ABSTRACT: Bupropion is a widely used antidepressant and smoking cessation aid in addition to being one of two FDA recommended probe substrates for evaluation of cytochrome P450 2B6 activity. Racemic bupropion undergoes oxidative and reductive metabolism producing a complex profile of pharmacologically active metabolites with relatively little known about the mechanisms underlying their elimination. An LC-MS/MS assay was developed to simultaneously separate and detect glucuronide metabolites of (R,R)- and (S,S)-hydroxybupropion, (R,R)- and (S,S)-hydrobupropion (threo), and (S,R)- and (R,S)-hydrobupropion (erythro) in human urine and liver subcellular fractions to begin exploring mechanisms underlying enantioselective metabolism and elimination of bupropion metabolites. Human liver microsomal data revealed marked glucuronidation stereoselectivity [Clint, 11.4 versus 4.3 μL/min/mg for the formation of (R,R)- and (S,S)-4-hydroxybupropion glucuronide; and Clmax, 7.7 versus 1.1 μL/min/mg for the formation of (R,R)- and (S,S)-hydrobupropion glucuronide] in concurrence with observed enantioselective urinary elimination of bupropion glucuronide conjugates. Approximately 10% of the administered bupropion dose was recovered in the urine as metabolites with glucuronide metabolites accounting for approximately 40, 15, and 7% of total excreted hydroxybupropion, erythro-hydrobupropion, and threo-hydrobupropion, respectively. Elimination pathways were further characterized using an expressed UGT panel with bupropion enantiomers (both individual and racemic) as substrates. UGT2B7 catalyzed the stereoselective formation of glucuronides of hydroxybupropion, (S,S)-hydrobupropion, (S,R)- and (R,S)-hydrobupropion while UGT1A9 catalyzed the formation of (R,R)-hydrobupropion glucuronide. These data systematically describe the metabolic pathways underlying bupropion metabolite disposition and significantly expand our knowledge of potential contributors to the inter- and intra-individual variability in therapeutic and toxic effects of bupropion in humans.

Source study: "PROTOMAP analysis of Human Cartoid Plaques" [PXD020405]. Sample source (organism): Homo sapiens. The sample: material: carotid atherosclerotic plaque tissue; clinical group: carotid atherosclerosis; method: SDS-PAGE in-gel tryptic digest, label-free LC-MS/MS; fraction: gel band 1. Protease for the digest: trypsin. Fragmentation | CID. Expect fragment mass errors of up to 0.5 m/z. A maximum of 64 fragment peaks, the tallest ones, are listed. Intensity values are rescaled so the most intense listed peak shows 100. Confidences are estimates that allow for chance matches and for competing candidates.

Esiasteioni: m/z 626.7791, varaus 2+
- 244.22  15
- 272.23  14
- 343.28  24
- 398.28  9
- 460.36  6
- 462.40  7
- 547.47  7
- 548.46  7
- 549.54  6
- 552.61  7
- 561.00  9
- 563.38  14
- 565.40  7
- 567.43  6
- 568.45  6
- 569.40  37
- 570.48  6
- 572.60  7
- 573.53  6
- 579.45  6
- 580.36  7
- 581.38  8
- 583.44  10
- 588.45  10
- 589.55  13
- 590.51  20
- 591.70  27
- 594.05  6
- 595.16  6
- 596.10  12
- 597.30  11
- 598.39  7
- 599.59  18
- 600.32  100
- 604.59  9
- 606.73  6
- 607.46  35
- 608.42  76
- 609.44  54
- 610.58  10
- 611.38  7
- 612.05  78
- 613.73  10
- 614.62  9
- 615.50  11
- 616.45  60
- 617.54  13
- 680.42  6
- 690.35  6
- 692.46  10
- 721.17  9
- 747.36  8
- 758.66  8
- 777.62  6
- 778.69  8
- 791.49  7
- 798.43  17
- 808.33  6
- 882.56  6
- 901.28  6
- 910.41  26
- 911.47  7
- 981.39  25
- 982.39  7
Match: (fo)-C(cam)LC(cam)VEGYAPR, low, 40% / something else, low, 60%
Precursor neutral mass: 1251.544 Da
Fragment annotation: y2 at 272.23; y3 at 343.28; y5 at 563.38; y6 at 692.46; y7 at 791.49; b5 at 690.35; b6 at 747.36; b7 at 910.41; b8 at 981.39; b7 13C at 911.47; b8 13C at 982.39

Available from: Robin Pearce
- "Hydroxybupropion and bupropion were resolved by isocratic, reversed-phase HPLC based on a modification of the method described by Faucette et al. (Faucette et al., 2000) initiated by the addition of an NADPH-generating system, consisting of NADP (1 mM), glucose-6- phosphate (5 mM), and glucose-6-phosphate dehydrogenase (1 U/mL), incubated at 37±0.1°C in a Thermo Forma (Marietta, OH, USA) Benchtop Orbital Shaker and terminated after 30 min by the addition of 50 μl of ice-cold acetonitrile. Protein was precipitated by centrifugation at 10,000 g for 10 min and a direct injection of an aliquot (70 μl) of the supernatant was analyzed by HPLC. "
[Show abstract] [Hide abstract]